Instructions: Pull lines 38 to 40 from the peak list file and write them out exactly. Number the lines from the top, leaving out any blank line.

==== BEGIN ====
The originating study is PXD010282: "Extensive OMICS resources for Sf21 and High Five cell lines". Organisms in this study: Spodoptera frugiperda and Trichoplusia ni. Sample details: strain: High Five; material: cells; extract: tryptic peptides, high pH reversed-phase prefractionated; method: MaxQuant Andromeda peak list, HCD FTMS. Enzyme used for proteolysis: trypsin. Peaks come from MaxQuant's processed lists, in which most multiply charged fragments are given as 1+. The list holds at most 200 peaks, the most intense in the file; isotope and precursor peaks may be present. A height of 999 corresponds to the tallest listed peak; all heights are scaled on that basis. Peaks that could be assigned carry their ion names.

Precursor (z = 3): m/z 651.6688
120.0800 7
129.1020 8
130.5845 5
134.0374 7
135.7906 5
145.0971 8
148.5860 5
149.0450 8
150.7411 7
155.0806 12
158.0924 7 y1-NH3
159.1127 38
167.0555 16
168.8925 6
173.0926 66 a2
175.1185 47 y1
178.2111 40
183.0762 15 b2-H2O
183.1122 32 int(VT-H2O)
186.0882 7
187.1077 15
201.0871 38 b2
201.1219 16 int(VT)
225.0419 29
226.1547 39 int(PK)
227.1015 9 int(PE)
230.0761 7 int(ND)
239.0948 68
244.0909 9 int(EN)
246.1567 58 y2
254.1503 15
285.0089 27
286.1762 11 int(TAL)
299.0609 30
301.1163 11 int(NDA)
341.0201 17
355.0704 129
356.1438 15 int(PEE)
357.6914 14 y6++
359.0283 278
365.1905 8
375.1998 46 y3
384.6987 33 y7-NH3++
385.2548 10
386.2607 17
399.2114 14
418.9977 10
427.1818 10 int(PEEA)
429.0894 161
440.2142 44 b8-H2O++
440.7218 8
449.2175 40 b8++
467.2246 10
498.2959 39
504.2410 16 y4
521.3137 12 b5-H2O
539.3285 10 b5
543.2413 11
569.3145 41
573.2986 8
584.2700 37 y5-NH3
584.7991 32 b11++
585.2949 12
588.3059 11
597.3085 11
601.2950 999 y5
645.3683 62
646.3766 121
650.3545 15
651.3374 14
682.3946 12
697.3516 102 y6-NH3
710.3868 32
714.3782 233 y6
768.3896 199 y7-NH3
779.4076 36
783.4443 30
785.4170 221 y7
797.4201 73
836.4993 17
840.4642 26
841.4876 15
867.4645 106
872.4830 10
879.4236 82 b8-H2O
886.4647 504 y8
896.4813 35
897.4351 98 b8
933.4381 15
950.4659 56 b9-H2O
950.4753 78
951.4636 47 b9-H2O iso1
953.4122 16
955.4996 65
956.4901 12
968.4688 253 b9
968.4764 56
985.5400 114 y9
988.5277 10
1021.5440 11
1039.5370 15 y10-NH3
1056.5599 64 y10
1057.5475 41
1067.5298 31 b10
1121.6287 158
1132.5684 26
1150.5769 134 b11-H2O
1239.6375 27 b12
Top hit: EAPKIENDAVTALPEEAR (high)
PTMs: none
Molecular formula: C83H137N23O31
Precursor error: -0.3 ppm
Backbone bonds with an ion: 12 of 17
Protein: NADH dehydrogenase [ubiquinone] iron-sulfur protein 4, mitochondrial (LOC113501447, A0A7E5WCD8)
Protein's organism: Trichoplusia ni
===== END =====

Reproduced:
341.0201 17
355.0704 129
356.1438 15 int(PEE)